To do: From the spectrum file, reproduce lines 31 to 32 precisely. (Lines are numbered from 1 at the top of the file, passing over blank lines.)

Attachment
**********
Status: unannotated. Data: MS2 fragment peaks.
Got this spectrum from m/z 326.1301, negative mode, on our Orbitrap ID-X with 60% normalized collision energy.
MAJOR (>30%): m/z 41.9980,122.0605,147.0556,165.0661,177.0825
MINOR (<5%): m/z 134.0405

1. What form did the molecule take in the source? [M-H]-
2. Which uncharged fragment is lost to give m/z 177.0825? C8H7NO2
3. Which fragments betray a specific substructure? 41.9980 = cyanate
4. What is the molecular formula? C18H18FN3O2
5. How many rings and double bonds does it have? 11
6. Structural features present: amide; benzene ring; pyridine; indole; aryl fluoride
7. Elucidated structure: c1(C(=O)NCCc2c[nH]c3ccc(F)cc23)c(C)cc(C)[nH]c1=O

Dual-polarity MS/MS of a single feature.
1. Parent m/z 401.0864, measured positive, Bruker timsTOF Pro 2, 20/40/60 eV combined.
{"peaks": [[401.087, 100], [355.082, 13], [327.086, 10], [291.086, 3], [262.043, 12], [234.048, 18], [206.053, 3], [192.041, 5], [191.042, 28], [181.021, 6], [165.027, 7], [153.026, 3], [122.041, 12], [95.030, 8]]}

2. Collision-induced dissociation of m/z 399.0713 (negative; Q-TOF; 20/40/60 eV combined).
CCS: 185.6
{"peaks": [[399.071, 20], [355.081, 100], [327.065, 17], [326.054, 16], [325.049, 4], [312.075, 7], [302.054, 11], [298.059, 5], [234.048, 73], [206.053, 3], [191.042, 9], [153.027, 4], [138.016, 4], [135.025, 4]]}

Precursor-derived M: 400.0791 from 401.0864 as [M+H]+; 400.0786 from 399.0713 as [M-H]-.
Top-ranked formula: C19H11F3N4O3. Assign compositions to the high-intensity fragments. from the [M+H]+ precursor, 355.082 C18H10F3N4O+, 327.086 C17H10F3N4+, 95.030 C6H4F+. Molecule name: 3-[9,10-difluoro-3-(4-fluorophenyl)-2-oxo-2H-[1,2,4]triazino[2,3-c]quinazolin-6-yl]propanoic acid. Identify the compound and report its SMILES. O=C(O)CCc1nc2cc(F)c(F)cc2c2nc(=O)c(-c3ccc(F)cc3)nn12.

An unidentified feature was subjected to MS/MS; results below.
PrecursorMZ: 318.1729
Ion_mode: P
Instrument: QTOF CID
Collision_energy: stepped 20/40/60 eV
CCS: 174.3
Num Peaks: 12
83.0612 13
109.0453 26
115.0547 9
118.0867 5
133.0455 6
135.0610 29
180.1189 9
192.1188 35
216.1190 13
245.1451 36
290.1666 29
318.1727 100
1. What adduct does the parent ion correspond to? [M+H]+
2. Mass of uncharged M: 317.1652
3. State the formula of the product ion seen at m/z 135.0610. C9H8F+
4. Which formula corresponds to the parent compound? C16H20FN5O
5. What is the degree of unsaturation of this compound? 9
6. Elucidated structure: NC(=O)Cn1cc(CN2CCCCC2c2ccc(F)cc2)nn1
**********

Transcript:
133.0455 6
135.0610 29